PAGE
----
Message for Frankie
My nephew died four years ago. He had just turned 19 and was co-captain of his high school wrestling team. He was jogging before a track meet one afternoon when a teammate drove up behind him. Horseplay. An accident. A tragedy.
Frankie was also my godson. Every year on his birthday, I visit his gravesite and release a helium balloon. I stand there watching it until it’s out of sight. I like to think it’s going up to Frankie in heaven and not headed for the trees in the next town. It’s my quiet way of remembrance. It does more for me, to soothe my soul, than it does for Frankie, who probably has no need of earthly gestures.
Today as I stood in the cemetery, holding the lovely latex balloon, I thought how hard it is to let go. It goes against everything in my nature to let go of that balloon. From an early age we’re taught to hold on tightly, and that’s what we do: hold on for dear life to the things and people we love.
One of the hardest things we must do is to let go—of the string on the balloon, of a loved one’s hand, of a favorite old sweatshirt or toy.
We hold on so tightly to what we love, and how it hurts when we must part with it.
When I was scared and overwhelmed as I went through breast-cancer treatments, a friend said, “Let go and let God.” I had never heard that phrase, but now I hear it all the time. Let go and let God. But let go of what? Let God do what?
Let go of our fears and attachments and our need to control and make everything according to our plan and let God lead the way. Let God lay the path for us.
I believe the saying would be better if it were “Let go and trust God.” Trust that whatever path you find yourself on—even the difficult paths like losing a wonderful, gentle nephew so suddenly and so young—it is according to God’s plan. So as I stand at Frankie’s grave, I release the balloon. As it floats away with my whispered messages to Frankie, I realize that my letting go of that balloon is an act of trust. I trust that Frankie is where he should be. I trust that God has reasons for taking him so young. I trust that Frankie knows my messages: “Happy Birthday, my dear godson. We miss you so very much. Please watch over your sister. Please help to ease the grief of your dear father, such a good man, such a devoted dad. Please help your mother and brother to smile more and worry less. Please help them all to experience joy again in their lives.”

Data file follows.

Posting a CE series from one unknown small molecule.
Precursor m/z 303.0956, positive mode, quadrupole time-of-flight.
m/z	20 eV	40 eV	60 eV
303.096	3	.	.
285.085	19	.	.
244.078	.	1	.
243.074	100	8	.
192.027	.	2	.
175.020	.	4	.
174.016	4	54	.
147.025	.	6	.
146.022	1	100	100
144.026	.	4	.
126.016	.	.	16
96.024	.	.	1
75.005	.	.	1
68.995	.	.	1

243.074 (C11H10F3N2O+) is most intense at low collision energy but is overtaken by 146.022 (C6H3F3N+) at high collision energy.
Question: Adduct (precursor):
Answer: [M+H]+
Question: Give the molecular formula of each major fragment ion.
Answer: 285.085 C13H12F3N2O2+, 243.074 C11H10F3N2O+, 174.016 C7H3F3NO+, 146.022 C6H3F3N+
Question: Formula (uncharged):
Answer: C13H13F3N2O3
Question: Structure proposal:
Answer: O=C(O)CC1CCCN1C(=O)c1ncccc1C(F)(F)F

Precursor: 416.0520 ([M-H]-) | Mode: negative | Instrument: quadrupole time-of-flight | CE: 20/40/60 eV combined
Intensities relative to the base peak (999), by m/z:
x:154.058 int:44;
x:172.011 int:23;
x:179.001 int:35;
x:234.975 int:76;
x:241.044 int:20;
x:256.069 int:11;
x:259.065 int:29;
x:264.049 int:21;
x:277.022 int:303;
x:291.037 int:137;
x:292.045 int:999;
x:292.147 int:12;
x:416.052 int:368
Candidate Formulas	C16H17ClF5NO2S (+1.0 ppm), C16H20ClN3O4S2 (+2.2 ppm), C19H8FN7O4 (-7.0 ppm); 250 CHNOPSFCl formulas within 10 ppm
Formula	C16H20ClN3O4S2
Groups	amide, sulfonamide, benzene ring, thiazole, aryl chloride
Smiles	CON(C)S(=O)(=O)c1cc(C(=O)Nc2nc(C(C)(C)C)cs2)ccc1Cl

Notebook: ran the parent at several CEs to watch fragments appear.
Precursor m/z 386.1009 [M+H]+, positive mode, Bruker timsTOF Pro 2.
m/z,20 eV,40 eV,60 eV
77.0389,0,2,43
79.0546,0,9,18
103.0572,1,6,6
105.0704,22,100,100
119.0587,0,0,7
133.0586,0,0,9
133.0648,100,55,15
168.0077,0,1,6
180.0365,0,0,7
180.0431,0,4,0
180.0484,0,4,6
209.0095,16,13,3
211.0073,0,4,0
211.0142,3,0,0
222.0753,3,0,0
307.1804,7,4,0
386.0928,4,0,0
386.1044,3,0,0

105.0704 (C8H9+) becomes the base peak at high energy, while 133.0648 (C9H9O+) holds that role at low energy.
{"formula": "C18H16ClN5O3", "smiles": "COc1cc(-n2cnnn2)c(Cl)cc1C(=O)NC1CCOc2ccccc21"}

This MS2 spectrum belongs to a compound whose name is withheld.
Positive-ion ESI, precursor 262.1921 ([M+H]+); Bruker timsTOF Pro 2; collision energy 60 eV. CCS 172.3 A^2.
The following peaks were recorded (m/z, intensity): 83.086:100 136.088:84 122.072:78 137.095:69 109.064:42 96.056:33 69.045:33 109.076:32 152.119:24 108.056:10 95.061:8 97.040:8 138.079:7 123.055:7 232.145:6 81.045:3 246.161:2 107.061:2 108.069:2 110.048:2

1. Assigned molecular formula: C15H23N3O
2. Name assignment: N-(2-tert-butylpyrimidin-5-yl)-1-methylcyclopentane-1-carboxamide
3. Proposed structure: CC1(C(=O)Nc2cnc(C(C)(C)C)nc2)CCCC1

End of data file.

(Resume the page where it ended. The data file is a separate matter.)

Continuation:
The wind gave the cold a bite today. The balloon struggled to gain altitude, but it eventually stopped going sideways and was carried upward and away. I found it fitting that it was flying to the east, and like the wise men more than two thousand years ago, I looked eastward in the sky with wonder. I wanted to feel hope, but I was not sure what I hoped for. Peace, perhaps. Peace for my loved ones, eternal peace for Frankie, peace for my own frenzied spirit.
I thought I was sending a message to Frankie; but in the letting go and with the willing release of the balloon, I think I was the one who received a message.